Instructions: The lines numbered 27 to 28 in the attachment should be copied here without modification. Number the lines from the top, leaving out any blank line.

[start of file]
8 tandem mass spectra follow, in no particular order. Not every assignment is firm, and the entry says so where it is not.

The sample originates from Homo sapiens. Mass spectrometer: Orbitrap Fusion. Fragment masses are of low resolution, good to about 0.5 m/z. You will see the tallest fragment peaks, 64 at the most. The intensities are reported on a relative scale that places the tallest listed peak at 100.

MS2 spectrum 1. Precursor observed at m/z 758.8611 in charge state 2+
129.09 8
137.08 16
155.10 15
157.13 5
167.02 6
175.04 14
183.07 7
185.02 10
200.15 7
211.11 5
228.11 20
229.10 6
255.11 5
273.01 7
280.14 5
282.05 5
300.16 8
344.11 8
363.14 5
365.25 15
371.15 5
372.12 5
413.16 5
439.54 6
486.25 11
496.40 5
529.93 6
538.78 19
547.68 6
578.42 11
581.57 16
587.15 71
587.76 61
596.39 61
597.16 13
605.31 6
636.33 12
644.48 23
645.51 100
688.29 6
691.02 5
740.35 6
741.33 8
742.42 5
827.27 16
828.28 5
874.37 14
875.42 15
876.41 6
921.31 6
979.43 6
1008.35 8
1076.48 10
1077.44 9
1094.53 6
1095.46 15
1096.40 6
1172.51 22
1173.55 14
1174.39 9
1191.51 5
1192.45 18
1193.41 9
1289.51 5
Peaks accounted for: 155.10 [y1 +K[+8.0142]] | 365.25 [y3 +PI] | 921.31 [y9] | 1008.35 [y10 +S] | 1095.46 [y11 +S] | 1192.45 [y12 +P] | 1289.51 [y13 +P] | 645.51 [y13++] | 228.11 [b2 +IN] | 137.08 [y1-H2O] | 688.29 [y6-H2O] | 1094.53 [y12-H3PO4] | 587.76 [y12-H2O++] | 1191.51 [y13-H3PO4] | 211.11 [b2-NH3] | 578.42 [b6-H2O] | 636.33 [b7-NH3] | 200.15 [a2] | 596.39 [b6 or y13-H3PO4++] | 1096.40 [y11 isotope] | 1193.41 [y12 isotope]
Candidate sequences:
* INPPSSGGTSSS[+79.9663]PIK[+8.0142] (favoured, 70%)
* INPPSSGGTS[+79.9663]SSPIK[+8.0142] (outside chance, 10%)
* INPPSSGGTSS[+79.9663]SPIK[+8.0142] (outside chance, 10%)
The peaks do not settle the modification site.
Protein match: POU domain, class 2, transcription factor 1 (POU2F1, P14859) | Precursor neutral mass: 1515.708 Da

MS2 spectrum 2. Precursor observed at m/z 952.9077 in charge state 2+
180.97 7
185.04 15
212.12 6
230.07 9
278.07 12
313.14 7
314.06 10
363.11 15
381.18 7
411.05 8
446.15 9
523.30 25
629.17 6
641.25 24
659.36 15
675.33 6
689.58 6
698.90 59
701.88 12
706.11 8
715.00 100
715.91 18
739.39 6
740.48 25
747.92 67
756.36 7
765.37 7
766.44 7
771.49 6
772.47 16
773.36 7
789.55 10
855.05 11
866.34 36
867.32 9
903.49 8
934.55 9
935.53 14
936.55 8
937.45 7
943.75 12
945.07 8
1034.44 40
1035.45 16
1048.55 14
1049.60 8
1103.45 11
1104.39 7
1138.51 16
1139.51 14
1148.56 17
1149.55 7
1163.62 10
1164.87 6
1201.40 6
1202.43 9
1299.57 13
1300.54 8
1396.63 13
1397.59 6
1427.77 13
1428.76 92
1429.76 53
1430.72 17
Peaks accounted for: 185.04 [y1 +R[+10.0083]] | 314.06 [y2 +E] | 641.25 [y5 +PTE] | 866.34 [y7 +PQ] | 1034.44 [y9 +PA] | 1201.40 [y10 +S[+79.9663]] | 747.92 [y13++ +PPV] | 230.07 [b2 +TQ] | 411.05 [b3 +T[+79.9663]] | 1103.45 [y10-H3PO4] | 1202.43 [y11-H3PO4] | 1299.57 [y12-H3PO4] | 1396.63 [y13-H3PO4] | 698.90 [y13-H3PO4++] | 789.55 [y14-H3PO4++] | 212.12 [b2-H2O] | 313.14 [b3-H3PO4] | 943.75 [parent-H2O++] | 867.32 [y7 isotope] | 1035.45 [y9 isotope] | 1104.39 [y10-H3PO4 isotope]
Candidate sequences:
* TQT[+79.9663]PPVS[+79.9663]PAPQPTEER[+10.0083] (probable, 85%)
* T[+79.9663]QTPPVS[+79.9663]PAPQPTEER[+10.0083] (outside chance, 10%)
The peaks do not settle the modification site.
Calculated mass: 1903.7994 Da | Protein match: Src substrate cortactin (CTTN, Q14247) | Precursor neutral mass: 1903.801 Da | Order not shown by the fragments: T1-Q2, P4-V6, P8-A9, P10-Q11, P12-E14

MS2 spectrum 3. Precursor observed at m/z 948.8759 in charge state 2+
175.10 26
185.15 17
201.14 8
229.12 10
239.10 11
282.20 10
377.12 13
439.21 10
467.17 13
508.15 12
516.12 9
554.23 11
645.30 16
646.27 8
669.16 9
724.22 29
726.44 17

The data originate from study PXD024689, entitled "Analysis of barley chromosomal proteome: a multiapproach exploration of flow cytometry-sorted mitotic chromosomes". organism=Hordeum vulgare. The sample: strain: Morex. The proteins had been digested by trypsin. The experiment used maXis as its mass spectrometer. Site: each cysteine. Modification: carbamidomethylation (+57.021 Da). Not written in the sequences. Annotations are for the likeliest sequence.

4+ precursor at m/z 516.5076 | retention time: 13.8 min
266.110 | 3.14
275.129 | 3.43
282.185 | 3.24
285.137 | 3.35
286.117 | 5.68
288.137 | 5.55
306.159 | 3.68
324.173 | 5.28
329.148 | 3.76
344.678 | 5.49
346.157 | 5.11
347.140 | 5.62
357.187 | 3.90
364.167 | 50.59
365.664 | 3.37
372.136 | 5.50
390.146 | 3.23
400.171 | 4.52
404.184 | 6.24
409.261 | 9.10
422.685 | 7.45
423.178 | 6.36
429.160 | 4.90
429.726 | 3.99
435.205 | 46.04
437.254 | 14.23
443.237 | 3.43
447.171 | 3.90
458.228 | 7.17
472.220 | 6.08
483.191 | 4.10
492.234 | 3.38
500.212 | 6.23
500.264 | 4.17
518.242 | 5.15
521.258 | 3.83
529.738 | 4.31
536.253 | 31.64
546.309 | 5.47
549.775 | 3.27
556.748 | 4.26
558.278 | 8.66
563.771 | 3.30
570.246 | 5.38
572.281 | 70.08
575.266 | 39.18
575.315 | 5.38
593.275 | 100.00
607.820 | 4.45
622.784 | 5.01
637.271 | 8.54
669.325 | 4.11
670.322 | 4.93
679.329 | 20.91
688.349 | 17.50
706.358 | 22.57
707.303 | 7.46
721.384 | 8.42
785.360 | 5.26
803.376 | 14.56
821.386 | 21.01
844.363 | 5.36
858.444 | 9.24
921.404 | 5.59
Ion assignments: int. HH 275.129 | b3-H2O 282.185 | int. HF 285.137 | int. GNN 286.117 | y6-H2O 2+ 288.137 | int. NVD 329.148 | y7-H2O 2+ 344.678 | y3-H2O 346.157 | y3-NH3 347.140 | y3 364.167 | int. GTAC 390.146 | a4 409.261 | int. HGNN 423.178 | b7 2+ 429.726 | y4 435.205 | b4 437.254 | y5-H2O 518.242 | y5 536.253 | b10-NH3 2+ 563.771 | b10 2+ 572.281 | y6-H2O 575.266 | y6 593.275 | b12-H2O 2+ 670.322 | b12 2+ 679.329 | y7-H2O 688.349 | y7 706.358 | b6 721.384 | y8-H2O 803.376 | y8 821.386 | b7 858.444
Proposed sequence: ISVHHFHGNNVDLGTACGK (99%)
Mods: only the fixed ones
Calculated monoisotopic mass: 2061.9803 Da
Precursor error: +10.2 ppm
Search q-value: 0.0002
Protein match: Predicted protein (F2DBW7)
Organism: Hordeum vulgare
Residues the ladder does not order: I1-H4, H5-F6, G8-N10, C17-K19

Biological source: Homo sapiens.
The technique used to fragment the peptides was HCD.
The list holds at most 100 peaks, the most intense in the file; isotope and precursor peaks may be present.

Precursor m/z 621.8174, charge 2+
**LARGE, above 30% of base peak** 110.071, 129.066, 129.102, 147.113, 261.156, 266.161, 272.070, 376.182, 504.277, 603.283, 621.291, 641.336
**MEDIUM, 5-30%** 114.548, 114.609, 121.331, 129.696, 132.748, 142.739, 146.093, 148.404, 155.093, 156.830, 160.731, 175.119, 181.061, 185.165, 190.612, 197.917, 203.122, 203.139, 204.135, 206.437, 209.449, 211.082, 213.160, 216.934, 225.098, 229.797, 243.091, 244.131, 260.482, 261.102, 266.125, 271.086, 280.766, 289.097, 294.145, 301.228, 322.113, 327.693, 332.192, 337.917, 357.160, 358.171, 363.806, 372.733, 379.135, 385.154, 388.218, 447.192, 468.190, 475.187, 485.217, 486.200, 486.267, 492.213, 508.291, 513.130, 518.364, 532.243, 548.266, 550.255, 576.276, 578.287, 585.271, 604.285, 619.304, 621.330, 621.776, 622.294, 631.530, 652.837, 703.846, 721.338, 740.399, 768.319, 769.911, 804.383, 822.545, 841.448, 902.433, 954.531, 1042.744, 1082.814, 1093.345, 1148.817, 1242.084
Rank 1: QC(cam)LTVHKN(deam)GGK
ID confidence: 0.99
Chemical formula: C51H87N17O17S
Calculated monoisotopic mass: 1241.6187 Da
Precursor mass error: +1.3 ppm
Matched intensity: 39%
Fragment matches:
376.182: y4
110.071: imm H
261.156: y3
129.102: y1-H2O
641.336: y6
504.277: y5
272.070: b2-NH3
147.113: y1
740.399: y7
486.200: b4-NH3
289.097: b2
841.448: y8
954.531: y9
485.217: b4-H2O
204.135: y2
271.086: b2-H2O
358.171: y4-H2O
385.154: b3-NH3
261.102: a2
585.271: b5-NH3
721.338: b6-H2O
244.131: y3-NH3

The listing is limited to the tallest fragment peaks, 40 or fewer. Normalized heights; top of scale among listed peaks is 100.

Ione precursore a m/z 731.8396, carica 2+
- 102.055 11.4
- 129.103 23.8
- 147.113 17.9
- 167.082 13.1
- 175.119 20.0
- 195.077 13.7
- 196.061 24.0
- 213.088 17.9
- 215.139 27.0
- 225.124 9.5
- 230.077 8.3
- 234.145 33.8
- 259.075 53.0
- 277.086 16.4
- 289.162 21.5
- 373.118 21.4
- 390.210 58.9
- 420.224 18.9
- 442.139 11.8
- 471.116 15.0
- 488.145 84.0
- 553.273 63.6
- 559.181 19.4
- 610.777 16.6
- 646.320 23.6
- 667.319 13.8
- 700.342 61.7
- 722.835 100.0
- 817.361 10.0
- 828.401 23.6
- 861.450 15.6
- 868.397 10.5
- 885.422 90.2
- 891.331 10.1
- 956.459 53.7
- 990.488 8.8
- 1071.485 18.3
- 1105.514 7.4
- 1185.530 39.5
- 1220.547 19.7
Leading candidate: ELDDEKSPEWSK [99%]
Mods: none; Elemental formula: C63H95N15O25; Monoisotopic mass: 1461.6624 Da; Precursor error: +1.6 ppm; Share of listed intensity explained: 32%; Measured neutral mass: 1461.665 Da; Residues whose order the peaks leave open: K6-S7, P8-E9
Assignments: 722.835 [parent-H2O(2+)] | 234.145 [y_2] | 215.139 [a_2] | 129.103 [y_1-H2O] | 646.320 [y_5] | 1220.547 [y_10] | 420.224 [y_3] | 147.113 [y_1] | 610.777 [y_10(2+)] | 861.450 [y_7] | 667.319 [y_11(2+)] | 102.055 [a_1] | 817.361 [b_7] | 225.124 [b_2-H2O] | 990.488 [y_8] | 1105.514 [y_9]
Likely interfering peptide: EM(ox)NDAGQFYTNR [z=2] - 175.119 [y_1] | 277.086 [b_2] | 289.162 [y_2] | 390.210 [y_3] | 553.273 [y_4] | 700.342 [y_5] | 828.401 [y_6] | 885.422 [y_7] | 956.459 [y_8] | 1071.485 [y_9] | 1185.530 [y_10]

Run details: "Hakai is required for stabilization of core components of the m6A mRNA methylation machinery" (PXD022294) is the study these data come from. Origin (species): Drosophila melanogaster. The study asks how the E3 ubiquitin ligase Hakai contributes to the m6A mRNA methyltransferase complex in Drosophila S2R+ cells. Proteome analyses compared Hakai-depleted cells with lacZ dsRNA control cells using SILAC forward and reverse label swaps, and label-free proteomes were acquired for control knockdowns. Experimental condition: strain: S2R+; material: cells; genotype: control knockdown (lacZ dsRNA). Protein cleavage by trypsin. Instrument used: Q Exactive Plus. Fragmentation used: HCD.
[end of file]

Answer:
439.54 6
486.25 11